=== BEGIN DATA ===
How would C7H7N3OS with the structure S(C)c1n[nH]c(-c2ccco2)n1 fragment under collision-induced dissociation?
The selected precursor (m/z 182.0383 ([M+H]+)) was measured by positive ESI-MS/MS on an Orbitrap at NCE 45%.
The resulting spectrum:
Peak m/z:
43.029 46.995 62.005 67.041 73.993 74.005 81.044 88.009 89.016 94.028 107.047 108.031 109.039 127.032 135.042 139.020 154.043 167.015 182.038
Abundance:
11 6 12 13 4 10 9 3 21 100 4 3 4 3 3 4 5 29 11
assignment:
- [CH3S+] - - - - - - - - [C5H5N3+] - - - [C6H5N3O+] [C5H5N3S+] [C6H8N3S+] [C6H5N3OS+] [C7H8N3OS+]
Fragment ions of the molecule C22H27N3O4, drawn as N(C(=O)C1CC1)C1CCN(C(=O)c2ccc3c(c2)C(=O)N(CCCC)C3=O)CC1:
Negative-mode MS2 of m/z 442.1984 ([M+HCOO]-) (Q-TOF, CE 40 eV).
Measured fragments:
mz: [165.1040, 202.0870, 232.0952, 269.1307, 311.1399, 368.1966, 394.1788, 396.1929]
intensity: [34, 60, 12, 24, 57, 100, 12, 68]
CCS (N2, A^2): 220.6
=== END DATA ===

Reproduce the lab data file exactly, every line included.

How would C7H7N3OS with the structure S(C)c1n[nH]c(-c2ccco2)n1 fragment under collision-induced dissociation?
The selected precursor (m/z 182.0383 ([M+H]+)) was measured by positive ESI-MS/MS on an Orbitrap at NCE 45%.
The resulting spectrum:
Peak m/z:
43.029 46.995 62.005 67.041 73.993 74.005 81.044 88.009 89.016 94.028 107.047 108.031 109.039 127.032 135.042 139.020 154.043 167.015 182.038
Abundance:
11 6 12 13 4 10 9 3 21 100 4 3 4 3 3 4 5 29 11
assignment:
- [CH3S+] - - - - - - - - [C5H5N3+] - - - [C6H5N3O+] [C5H5N3S+] [C6H8N3S+] [C6H5N3OS+] [C7H8N3OS+]
Fragment ions of the molecule C22H27N3O4, drawn as N(C(=O)C1CC1)C1CCN(C(=O)c2ccc3c(c2)C(=O)N(CCCC)C3=O)CC1:
Negative-mode MS2 of m/z 442.1984 ([M+HCOO]-) (Q-TOF, CE 40 eV).
Measured fragments:
mz: [165.1040, 202.0870, 232.0952, 269.1307, 311.1399, 368.1966, 394.1788, 396.1929]
intensity: [34, 60, 12, 24, 57, 100, 12, 68]
CCS (N2, A^2): 220.6